Contact centres – at the heart of the growing gaming industry
Whatever your interest in sporting activities are, you can now access the latest events, from league championships to world cup events, online. It’s exciting and it’s entertaining. For many, placing a bet adds an edge. This has seen gaming and sports betting grow exponentially in Africa. At the heart of the betting operations? The contact centre – it keeps punters in the know and keeps them coming back for more, and keeps ops costs down.
The sports betting operations are big, with leading companies showing good growth and are in a position to sponsor major global sporting events and teams. Locally, combined revenues for sports betting are expected to reach R5 billion by 2019, up from a projected R4 billion in 2017, according to PricewaterhouseCoopers. While horseracing remains the highest earning category, other sports, like soccer, are providing the majority of the growth and are expected to overtake horseracing in the next few years. Interaction with customers is an important part of the success of these operations and, importantly, maintaining their reputation.
Customers want to know where and how to register, place bets and get results. Requirements for each operator may be very specific and, as one of the few gambling sectors with permission to operate online, these are the channels that must be enabled. The challenge is that in any contact centre, the people or employee cost is highest expense. Traditional live voice interaction is thus expensive, and it may not be the customer’s first choice. The company thus needs to make provision for instant messaging, bulk SMS, live chat, voice and email interactions.
The ability to hook the contact centre apps into the company’s CRM and other backend systems is also vital to ensure the call centre agent has the information needed to service the customer effectively, and that operators can prioritise their customers. For these companies, it has been important to not just define requirements and operationalise a multi-facetted strategy for interaction – from bulk SMS to live chat and voice, but also to put management reporting in place to track interactions and performance, and to record interactions to ensure legal requirements are met and risk to the business is mitigated.
Companies looking to grow in this sector need to ensure they have a strong focus on the safety and satisfaction of their customers, while ensuring they meet legal and other requirements.
Danny Ross is an Africa Executive at Jasco East Africa
GfK and VMware: Innovating together on hybrid cloud
GfK has been the global leader in data and analytics for more than 85 years, supplying its clients with optimised decision inputs.
In its capacity as a strategic and technical partner, VMware has been walking GfK along its digital transformation path for over a decade.
“We are a demanding and singularly dynamic customer, which is why a close partnership with VMware is integral to the success of everyone involved,” said Joerg Hesselink, Global Head of Infrastructure, GfK IT Services.
Four years ago, the Nuremberg-based researcher expanded its on-premises infrastructure by introducing VMware vRealize Automation. In doing so, it laid a solid foundation, resulting in a self-service hybrid-cloud environment.
By expanding on the basis of VMware Cloud on AWS and VMware Cloud Foundation with vRealize Cloud Management, GfK has given itself a secure infrastructure and reliable operations by efficiently operating processes, policies, people and tools in both private and public cloud environments.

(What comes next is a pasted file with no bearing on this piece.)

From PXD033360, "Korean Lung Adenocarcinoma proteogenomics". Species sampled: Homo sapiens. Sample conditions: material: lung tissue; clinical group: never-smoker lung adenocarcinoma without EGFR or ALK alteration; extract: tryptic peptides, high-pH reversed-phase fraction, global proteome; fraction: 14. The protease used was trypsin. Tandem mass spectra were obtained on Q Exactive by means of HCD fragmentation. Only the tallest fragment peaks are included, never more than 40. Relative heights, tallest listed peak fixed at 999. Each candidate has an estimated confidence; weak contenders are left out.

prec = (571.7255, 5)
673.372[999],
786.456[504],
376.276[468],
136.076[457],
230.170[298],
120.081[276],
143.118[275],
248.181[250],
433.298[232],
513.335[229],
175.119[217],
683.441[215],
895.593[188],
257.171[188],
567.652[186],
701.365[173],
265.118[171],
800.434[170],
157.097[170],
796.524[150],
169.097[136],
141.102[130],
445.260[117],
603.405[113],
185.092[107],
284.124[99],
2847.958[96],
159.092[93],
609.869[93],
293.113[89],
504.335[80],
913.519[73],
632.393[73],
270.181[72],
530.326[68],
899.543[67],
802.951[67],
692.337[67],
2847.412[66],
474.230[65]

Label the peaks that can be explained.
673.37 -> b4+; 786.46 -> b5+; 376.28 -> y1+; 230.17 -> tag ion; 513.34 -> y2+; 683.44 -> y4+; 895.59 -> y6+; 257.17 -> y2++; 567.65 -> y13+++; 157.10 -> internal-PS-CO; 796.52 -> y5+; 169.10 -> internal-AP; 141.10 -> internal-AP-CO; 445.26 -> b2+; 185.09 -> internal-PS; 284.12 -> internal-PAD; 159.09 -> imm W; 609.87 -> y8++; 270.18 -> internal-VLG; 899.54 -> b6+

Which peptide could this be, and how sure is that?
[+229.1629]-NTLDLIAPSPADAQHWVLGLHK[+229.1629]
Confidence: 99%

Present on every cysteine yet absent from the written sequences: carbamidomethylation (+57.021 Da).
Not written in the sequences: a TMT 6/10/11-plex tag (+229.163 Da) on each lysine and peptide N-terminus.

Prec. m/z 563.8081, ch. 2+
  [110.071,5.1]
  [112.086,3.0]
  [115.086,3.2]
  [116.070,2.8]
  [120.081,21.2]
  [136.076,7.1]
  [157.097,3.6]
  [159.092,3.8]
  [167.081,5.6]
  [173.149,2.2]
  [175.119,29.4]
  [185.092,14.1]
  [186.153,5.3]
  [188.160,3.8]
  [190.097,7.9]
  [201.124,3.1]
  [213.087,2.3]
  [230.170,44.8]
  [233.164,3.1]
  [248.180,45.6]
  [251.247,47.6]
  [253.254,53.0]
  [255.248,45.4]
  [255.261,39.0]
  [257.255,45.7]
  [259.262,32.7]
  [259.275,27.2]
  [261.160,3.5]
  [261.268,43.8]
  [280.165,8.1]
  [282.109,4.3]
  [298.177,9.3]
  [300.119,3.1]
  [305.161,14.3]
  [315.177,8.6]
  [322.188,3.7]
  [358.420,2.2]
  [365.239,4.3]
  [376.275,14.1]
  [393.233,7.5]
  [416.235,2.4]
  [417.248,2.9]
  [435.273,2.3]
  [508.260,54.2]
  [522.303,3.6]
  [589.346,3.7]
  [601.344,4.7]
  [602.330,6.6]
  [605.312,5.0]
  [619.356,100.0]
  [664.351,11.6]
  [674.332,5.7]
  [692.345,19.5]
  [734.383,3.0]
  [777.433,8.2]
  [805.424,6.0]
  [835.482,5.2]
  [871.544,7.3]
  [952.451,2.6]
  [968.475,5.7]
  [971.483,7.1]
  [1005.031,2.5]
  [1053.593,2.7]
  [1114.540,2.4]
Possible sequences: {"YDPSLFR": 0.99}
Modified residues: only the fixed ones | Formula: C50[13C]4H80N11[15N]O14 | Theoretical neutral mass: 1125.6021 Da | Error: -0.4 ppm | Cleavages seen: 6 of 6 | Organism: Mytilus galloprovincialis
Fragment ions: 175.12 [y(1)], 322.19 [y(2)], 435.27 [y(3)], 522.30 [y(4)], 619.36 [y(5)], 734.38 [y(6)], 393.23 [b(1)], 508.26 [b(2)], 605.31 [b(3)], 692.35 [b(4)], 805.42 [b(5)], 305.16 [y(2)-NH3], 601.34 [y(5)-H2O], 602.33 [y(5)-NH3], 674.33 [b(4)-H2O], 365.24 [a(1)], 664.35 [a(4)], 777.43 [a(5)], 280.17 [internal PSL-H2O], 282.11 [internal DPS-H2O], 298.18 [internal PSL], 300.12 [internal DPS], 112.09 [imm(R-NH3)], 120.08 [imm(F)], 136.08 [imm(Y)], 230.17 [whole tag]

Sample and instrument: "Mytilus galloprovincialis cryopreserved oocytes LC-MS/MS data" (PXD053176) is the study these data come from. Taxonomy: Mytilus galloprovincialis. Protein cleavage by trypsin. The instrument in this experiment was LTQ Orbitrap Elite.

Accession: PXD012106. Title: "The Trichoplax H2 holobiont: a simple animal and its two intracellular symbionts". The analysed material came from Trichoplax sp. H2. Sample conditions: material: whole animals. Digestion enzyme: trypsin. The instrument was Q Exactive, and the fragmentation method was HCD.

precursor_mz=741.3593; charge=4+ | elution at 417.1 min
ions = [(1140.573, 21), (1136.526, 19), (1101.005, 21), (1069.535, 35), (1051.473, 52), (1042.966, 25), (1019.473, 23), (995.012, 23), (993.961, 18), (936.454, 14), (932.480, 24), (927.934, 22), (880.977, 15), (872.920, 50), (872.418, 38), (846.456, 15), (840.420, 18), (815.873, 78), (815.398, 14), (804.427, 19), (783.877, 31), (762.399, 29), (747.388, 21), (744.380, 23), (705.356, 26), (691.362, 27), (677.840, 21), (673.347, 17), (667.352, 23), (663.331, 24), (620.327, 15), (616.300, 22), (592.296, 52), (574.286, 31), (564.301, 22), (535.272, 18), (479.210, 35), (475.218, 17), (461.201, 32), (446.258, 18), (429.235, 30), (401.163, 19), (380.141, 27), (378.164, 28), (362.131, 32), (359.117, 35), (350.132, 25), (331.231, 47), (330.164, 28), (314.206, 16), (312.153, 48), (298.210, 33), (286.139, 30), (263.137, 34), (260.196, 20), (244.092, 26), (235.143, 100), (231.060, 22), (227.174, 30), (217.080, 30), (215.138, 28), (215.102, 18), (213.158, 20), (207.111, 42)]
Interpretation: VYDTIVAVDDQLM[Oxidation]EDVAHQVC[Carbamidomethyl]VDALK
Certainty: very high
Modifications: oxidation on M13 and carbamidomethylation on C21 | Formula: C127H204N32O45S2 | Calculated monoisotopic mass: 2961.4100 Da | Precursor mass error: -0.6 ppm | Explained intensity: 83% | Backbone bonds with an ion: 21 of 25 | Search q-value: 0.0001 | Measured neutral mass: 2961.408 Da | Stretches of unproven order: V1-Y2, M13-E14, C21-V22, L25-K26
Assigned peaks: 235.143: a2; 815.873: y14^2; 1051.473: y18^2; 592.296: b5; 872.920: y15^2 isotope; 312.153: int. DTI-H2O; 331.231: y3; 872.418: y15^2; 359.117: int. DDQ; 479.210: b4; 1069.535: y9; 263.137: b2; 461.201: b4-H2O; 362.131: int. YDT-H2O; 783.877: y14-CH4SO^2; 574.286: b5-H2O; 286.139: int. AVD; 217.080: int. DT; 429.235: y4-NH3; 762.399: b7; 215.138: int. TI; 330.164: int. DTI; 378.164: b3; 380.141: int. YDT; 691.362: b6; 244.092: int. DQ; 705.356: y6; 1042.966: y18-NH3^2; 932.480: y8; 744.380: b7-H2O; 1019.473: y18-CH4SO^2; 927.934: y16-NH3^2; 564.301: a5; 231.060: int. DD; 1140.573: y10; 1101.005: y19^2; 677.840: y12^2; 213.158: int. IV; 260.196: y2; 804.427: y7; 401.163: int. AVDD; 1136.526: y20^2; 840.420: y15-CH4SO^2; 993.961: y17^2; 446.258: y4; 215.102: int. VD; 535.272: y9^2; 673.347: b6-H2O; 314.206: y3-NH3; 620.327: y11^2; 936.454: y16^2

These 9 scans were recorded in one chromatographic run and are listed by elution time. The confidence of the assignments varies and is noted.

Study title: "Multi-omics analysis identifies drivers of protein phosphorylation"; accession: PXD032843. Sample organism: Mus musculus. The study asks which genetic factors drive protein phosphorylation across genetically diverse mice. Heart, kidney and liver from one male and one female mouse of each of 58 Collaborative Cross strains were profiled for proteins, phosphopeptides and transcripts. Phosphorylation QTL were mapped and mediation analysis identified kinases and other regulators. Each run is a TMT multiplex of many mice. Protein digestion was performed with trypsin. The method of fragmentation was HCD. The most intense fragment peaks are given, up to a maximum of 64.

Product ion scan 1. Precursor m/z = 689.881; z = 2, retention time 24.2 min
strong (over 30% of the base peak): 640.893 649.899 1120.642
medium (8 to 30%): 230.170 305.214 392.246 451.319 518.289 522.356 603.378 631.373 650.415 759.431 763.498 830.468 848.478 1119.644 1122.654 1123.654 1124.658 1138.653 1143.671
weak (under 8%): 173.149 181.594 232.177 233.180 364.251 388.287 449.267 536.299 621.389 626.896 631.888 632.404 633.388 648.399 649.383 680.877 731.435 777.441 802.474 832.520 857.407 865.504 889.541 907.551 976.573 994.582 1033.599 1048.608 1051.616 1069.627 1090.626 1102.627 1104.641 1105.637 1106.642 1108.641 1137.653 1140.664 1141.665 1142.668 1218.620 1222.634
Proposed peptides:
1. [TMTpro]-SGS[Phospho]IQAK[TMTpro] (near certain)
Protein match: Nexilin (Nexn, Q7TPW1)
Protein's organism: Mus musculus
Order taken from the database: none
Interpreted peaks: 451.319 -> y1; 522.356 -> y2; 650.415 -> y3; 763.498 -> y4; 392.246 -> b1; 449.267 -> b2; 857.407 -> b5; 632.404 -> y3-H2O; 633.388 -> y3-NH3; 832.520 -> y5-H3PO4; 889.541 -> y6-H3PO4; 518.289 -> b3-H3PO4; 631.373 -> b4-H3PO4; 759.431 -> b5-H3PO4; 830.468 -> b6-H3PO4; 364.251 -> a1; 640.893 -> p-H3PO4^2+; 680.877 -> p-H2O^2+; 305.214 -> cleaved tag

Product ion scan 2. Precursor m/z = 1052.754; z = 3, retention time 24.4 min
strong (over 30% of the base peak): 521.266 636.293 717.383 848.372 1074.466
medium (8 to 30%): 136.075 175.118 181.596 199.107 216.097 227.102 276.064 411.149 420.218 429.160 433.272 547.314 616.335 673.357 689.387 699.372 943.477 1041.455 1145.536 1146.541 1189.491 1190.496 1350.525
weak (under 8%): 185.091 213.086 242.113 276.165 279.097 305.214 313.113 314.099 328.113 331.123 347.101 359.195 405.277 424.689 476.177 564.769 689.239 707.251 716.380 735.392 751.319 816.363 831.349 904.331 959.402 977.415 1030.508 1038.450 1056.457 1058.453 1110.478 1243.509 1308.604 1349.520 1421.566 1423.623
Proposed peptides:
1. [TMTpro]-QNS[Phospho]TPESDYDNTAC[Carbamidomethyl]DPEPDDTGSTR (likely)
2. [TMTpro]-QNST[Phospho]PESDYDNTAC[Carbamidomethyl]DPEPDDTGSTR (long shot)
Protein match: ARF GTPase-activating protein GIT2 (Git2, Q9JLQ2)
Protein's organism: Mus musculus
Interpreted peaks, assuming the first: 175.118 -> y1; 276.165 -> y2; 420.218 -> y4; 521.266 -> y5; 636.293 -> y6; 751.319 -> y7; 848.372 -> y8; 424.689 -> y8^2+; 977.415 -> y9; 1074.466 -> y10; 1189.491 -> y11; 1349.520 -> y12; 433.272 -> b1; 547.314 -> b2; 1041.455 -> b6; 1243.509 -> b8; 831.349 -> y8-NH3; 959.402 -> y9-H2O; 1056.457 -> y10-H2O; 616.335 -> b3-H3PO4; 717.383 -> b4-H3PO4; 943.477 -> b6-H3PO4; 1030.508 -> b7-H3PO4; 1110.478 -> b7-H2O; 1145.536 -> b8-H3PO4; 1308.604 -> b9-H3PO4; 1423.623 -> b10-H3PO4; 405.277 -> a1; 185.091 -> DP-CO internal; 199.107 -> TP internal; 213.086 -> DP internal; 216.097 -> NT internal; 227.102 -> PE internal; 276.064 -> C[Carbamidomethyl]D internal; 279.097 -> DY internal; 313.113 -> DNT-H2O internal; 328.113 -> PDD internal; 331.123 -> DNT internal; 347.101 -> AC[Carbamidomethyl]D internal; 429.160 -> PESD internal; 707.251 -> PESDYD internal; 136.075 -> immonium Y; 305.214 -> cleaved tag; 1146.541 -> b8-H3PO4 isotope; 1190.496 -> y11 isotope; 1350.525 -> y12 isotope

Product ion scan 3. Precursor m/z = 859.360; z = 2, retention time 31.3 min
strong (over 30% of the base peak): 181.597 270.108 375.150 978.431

One important step for GfK involved migrating from multiple cloud providers to just a single one. The team chose VMware.
“VMware is the market leader for on-premises virtualisation and hybrid-cloud solutions, so it was only logical to tackle the next project for the future together,” says Hesselink.
Migration to the VMware-based environment was integrated into existing hardware simply and smoothly in April 2020. Going forward, GfK’s new hybrid cloud model will establish a harmonised core system complete with VMware Cloud on AWS, VMware Cloud Foundation with vRealize Cloud Management and a volume rising from an initial 500 VMs to a total of 4,000 VMs.
“We are modernising, protecting and scaling our applications with the world’s leading hybrid cloud solution: VMware Cloud on AWS, following VMware on Google Cloud Platform,” adds Hesselink.
The hybrid cloud-based infrastructure also empowers GfK to respond to new and future projects with astonishing agility: Resources can now be shifted quickly and easily from the private to the public cloud – without modifying the nature of interaction with the environment.
The gfknewron project is a good example – the company’s latest AI-powered product is based exclusively on public cloud technology. The consistency guaranteed by VMware Cloud on AWS eases the burden on both regular staff and the IT team. Better still, since the teams are already familiar with the VMware environment, the learning curve for upskilling is short.
One very important factor for the GfK was that VMware Cloud on AWS constituted an investment in future-proof technology that will stay relevant.
“The new cloud-based infrastructure comprising VMware Cloud on AWS and VMware Cloud Foundation forges a successful link between on-premises and cloud-based solutions,” says Hesselink. “That in turn enables GfK to efficiently develop its own modern applications and solutions.
“In market research, everything is data-driven. So, we need the best technological basis to efficiently process large volumes of data and consistently distill them into logical insights that genuinely benefit the client.
“We transform data and information into actionable knowledge that serves as a sustainable driver of business growth. VMware Cloud on AWS is an investment in a platform that helps us be well prepared for whatever the future may hold.”